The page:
Cloud hands, single whip, white crane spreads wings – you’ve probably never heard of these terms unless you practice tai chi, an ancient Chinese tradition that focuses on “meditation in motion.” Tai chi in modern form reduces stress and anxiety as well as improves balance and strength all through special movements often named after animals, combined with deep breathing, relaxation techniques, and a tranquil state of mind.
Tai chi has great depth and history, but is easy to learn for those just beginning. The exercise can improve cardiovascular fitness, reduce blood pressure, and alleviate stress. It has even been used for its antiaging effects, and has previously improved oxidative stress response and DNA damage and repair in women. Plus, research shows that it might have the power to change marks on your DNA and ultimately influence the expression of genes.
A group of researchers from Australia assessed an epigenetic tag called DNA methylation, which is known to control gene expression. Methyl groups attach to certain genes – in this case, those related to aging – and control whether they are expressed or not. In this preliminary study, they investigated the pattern of DNA methylation at 60 specific CpG sites previously associated with age-related variations within the genome.
Over 200 women who had been practicing tai chi for 3 years were recruited for this study. Their methylation profiles were compared to women who had never practiced tai chi. Researchers found that for those who did practice, DNA methylation was less in four CpG areas and higher in two others.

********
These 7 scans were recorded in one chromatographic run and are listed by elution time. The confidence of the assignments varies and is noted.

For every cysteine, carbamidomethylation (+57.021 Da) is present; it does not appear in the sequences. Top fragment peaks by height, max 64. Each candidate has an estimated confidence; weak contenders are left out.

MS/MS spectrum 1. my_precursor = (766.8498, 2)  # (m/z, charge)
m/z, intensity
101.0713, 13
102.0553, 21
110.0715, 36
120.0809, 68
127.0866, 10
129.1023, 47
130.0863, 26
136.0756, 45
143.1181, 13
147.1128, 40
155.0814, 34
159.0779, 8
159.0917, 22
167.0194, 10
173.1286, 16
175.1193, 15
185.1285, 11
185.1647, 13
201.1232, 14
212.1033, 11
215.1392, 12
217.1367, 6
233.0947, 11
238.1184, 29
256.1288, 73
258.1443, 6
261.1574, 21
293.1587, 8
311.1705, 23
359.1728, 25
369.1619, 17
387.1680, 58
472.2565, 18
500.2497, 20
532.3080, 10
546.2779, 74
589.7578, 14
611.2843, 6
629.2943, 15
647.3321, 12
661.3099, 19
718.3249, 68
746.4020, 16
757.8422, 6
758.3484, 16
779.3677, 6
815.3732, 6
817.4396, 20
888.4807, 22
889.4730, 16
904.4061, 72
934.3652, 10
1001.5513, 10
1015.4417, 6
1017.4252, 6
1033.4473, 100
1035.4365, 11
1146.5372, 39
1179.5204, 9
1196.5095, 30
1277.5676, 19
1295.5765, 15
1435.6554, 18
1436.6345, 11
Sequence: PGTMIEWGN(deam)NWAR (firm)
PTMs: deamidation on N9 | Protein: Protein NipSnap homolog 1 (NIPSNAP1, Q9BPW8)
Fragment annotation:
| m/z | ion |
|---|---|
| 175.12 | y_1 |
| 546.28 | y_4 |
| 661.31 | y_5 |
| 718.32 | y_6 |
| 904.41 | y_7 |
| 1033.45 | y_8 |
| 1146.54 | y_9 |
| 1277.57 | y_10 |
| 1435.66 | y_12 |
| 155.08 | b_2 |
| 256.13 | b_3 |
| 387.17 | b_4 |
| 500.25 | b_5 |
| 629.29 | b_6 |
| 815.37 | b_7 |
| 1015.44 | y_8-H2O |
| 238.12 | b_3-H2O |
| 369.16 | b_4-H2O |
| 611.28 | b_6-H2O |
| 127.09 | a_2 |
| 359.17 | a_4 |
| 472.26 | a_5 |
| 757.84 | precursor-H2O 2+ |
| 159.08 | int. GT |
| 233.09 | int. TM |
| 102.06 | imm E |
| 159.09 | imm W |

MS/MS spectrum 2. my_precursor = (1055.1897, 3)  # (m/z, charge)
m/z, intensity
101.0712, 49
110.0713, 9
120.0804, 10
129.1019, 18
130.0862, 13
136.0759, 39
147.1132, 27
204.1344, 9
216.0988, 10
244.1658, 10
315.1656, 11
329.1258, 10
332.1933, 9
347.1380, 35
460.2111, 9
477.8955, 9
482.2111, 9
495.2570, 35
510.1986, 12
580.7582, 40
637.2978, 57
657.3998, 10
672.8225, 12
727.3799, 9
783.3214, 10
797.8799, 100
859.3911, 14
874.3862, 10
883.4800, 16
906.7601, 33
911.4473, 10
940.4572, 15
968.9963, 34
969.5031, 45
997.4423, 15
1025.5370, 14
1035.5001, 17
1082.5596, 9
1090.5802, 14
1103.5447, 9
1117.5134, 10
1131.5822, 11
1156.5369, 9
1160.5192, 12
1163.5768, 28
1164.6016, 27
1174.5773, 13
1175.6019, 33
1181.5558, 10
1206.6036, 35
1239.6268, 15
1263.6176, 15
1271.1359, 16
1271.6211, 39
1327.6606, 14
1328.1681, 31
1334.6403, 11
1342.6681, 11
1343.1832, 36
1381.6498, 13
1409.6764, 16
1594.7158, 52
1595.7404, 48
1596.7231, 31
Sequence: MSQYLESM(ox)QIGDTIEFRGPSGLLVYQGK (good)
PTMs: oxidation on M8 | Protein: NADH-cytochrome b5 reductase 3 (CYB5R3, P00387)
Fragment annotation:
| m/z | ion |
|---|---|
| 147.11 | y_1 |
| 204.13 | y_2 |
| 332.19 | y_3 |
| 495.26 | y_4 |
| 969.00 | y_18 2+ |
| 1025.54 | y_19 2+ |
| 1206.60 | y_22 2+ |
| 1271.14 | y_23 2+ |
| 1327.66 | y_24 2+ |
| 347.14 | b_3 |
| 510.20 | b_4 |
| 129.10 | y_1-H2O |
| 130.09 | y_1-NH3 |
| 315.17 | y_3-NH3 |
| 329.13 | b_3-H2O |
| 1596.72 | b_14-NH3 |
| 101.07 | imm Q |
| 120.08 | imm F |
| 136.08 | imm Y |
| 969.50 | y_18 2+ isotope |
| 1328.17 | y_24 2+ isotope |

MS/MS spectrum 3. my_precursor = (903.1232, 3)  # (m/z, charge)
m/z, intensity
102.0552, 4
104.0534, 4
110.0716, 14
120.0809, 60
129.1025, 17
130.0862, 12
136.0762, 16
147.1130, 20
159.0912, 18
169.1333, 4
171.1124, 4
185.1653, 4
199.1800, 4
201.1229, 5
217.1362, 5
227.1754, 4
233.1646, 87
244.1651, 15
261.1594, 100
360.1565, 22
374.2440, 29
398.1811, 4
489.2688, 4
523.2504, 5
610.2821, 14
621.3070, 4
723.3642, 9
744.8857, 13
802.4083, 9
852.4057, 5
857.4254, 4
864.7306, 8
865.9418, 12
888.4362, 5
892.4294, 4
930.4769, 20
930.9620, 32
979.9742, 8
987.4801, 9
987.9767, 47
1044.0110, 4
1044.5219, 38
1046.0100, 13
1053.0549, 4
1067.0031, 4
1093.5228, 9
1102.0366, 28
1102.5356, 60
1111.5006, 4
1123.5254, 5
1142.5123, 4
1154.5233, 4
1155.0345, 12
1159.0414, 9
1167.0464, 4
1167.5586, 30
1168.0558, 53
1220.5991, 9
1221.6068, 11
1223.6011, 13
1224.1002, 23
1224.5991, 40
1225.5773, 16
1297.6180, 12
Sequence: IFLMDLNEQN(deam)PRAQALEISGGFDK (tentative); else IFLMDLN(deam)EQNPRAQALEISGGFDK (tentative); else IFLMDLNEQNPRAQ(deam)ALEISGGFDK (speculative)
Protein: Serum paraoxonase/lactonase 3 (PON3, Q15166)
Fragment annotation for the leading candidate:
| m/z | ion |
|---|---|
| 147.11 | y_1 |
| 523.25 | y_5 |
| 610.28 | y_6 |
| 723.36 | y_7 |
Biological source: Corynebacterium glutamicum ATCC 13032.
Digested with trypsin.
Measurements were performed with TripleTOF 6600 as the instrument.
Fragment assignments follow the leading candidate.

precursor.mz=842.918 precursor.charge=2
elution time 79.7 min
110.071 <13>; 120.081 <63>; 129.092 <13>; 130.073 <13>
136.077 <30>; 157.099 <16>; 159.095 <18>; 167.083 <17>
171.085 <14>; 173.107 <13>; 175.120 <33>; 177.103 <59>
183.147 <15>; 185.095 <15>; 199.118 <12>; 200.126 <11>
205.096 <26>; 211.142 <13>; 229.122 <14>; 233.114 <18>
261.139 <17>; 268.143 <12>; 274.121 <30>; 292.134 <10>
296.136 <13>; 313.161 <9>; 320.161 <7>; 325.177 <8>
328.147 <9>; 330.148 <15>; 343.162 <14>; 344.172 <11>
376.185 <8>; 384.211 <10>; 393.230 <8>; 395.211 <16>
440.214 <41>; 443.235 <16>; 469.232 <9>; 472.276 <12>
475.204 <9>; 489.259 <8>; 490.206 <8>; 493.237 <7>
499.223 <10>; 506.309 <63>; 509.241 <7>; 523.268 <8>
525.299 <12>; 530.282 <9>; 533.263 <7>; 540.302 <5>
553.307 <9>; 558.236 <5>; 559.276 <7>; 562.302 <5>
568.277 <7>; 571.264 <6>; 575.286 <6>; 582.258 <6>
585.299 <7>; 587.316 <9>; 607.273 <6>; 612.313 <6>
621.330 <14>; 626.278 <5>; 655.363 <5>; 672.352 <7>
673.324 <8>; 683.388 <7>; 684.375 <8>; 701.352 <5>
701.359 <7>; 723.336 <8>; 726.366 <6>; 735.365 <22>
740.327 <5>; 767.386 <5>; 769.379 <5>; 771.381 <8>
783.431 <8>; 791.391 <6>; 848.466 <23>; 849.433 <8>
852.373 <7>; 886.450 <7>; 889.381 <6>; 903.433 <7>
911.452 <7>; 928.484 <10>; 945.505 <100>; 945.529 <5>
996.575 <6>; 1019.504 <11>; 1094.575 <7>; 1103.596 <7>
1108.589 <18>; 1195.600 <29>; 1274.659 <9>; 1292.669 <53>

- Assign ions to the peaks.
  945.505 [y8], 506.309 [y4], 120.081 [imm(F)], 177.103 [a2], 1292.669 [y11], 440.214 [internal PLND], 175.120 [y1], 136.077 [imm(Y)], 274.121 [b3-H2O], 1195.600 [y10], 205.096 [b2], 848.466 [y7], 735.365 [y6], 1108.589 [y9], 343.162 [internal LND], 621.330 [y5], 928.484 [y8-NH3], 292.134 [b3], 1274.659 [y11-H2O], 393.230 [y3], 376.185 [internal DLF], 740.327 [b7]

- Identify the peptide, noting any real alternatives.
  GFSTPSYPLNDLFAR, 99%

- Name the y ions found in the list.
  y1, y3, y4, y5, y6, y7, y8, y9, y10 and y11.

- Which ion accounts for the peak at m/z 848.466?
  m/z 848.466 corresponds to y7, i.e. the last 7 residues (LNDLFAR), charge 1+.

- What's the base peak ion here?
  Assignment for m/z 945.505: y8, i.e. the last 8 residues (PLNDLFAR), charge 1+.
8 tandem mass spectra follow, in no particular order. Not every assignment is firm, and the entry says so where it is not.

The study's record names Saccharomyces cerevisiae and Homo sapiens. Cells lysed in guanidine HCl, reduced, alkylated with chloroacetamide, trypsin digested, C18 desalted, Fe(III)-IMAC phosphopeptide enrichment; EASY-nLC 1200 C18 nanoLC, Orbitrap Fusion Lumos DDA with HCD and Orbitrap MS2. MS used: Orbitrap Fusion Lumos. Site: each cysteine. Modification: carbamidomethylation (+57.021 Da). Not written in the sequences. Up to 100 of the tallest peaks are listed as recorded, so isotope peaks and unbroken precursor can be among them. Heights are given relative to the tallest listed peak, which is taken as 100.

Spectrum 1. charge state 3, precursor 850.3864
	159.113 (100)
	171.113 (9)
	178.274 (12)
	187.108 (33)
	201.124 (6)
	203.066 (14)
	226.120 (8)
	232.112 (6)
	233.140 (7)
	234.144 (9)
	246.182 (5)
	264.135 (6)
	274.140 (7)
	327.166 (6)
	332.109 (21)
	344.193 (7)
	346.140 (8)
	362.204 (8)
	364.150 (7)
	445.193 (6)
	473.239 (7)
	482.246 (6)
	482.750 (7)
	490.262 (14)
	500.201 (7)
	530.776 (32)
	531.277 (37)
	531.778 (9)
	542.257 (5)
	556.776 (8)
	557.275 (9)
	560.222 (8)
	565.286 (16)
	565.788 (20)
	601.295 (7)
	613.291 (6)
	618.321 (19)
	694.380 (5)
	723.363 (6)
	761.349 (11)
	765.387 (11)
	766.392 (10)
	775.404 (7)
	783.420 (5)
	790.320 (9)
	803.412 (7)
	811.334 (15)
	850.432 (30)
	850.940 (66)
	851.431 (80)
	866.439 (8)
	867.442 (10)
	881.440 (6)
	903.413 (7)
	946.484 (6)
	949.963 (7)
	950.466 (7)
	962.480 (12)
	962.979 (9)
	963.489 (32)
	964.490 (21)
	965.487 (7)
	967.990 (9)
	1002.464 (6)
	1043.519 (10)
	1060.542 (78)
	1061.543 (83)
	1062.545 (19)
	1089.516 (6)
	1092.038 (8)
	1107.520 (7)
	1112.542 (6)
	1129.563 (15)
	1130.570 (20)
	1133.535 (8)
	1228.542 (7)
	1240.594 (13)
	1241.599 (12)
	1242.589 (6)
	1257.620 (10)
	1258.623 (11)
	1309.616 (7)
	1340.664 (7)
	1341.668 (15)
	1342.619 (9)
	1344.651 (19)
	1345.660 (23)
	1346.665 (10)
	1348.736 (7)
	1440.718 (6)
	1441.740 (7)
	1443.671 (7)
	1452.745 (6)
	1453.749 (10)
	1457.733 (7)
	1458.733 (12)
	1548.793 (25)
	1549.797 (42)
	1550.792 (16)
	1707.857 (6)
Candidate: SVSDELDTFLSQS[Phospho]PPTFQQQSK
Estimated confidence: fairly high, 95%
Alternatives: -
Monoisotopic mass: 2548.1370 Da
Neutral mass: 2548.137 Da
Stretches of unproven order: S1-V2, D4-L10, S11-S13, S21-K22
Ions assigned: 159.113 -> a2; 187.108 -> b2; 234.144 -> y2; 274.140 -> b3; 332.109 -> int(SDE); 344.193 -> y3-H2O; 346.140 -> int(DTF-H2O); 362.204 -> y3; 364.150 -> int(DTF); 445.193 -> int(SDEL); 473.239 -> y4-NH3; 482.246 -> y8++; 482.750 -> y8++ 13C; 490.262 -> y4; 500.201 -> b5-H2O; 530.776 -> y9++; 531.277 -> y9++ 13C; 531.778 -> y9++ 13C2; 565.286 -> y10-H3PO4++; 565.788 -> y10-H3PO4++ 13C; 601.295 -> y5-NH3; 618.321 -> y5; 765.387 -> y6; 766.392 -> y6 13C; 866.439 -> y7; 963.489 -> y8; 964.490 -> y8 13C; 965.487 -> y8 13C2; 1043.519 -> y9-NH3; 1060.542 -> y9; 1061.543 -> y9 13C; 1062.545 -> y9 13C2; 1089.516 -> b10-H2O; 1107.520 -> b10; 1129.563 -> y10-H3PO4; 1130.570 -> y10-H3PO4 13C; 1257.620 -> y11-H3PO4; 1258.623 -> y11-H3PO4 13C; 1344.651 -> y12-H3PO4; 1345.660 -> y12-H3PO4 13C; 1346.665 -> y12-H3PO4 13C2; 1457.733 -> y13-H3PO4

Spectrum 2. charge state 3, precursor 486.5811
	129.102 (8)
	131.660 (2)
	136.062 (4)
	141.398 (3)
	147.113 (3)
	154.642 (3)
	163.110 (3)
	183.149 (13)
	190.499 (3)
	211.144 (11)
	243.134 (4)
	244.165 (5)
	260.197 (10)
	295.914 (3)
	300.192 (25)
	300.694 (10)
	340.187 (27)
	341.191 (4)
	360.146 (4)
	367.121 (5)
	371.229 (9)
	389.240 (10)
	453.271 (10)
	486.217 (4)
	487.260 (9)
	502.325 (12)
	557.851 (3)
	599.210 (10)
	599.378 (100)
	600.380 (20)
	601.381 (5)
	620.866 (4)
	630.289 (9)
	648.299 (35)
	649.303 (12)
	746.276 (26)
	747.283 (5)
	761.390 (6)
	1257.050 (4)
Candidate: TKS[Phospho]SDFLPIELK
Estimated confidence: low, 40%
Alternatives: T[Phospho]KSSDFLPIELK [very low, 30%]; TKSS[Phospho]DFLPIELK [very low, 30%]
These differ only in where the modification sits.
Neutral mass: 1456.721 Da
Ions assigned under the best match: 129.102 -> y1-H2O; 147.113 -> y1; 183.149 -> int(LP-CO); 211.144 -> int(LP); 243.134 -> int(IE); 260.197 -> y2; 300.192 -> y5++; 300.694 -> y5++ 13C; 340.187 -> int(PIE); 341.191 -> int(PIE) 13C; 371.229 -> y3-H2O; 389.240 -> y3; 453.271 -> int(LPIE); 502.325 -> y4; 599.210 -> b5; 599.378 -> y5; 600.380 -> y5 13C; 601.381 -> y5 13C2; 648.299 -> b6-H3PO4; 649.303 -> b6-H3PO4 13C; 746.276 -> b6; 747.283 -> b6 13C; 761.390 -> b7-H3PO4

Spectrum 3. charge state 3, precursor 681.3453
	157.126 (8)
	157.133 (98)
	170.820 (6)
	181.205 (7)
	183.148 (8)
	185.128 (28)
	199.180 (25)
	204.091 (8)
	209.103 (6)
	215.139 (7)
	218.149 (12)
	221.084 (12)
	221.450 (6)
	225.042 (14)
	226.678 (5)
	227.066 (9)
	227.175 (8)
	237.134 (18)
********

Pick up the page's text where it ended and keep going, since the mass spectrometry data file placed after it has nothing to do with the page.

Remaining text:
“In the tai chi cohort all six marks demonstrate significant slowing (by 5–70%) of the age-related methylation losses or gains observed in the controls, suggesting that tai chi practice may be associated with measurable beneficial epigenetic changes,” the researchers stated.
Similarly, it is known that yoga may have an epigenetic basis to improving health. Those who practice yoga might have a reduction of a certain epigenetic mark on a gene linked to inflammation. Meditation, in addition to its longstanding health benefits, may also lead to epigenetic influences on well-being. Tai chi incorporates essential aspects of both of these practices.
“This work has provided preliminary evidence that tai chi practice may be associated with measurable beneficial epigenetic changes,” the group reported. “The ability to measure such changes at the molecular level opens up the possibility of designing new and objective approaches that can be used to delineate the biological mechanisms and the health and therapeutic efficacies of tai chi.”
In light of these results, it’s safe to say that tai chi may induce beneficial epigenetic changes that are worthy of further investigation. The thoughtful and purposeful movements of this ancient practice might be a simple way to improve numerous aspects of the body and wellbeing through harnessing the power of epigenetics.
Source: Ren, H. (2012). Epigenetic Changes in Response to Tai Chi Practice: A Pilot Investigation of DNA Methylation Marks. Evidence-Based Complementary and Alternative Medicine.